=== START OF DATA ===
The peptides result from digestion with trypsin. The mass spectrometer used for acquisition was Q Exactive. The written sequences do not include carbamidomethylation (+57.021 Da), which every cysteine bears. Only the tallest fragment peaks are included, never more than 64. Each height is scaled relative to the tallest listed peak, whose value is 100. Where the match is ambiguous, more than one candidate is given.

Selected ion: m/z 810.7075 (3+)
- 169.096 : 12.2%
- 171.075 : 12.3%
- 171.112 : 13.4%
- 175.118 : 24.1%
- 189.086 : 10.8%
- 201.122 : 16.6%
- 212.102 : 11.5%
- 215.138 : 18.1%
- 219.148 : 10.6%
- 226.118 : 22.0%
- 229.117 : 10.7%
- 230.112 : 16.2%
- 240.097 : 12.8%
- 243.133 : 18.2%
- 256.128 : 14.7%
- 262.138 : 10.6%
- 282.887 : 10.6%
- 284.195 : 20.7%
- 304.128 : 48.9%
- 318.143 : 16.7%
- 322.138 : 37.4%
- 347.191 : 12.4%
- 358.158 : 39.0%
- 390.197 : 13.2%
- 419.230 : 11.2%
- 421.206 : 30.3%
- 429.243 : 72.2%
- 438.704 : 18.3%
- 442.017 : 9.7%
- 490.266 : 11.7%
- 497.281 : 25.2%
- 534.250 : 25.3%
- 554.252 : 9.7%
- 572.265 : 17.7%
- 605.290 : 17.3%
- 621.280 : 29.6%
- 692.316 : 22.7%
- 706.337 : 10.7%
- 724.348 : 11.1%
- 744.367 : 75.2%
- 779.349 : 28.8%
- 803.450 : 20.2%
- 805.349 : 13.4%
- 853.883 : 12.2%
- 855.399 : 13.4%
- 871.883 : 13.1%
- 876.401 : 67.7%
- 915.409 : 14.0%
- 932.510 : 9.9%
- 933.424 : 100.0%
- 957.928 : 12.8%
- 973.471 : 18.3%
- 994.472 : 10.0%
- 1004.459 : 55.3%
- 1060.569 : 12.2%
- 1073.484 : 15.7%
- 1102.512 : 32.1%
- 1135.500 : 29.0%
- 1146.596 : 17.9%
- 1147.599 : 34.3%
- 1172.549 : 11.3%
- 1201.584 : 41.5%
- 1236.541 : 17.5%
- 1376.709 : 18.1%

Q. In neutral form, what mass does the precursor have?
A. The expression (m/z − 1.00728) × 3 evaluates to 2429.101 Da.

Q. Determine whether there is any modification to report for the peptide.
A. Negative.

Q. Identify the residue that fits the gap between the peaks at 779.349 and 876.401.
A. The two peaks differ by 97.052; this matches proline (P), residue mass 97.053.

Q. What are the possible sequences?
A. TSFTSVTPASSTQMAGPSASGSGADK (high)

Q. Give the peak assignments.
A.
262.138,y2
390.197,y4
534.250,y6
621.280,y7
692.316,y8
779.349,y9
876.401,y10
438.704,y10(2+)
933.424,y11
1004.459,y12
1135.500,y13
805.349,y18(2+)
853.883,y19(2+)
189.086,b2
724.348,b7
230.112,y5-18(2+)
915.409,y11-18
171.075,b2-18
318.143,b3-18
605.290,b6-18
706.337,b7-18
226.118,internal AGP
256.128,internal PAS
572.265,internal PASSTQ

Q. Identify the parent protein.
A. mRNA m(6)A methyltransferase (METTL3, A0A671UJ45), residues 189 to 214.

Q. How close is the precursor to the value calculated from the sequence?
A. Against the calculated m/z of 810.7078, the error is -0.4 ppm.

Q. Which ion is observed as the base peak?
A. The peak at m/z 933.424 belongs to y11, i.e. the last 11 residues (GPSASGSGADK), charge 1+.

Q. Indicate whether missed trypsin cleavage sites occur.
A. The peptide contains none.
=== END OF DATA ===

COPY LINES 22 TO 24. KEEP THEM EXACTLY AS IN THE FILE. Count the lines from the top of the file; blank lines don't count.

- 318.143 : 16.7%
- 322.138 : 37.4%
- 347.191 : 12.4%